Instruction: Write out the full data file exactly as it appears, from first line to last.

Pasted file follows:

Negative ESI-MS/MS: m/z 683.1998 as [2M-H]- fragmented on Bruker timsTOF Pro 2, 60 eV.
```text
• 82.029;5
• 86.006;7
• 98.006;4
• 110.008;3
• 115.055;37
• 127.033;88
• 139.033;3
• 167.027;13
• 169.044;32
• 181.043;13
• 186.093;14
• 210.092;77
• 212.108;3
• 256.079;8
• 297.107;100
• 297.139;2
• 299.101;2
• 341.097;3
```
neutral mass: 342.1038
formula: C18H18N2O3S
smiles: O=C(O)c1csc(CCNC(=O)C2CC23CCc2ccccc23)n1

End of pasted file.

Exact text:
Negative ESI-MS/MS: m/z 683.1998 as [2M-H]- fragmented on Bruker timsTOF Pro 2, 60 eV.
```text
• 82.029;5
• 86.006;7
• 98.006;4
• 110.008;3
• 115.055;37
• 127.033;88
• 139.033;3
• 167.027;13
• 169.044;32
• 181.043;13
• 186.093;14
• 210.092;77
• 212.108;3
• 256.079;8
• 297.107;100
• 297.139;2
• 299.101;2
• 341.097;3
```
neutral mass: 342.1038
formula: C18H18N2O3S
smiles: O=C(O)c1csc(CCNC(=O)C2CC23CCc2ccccc23)n1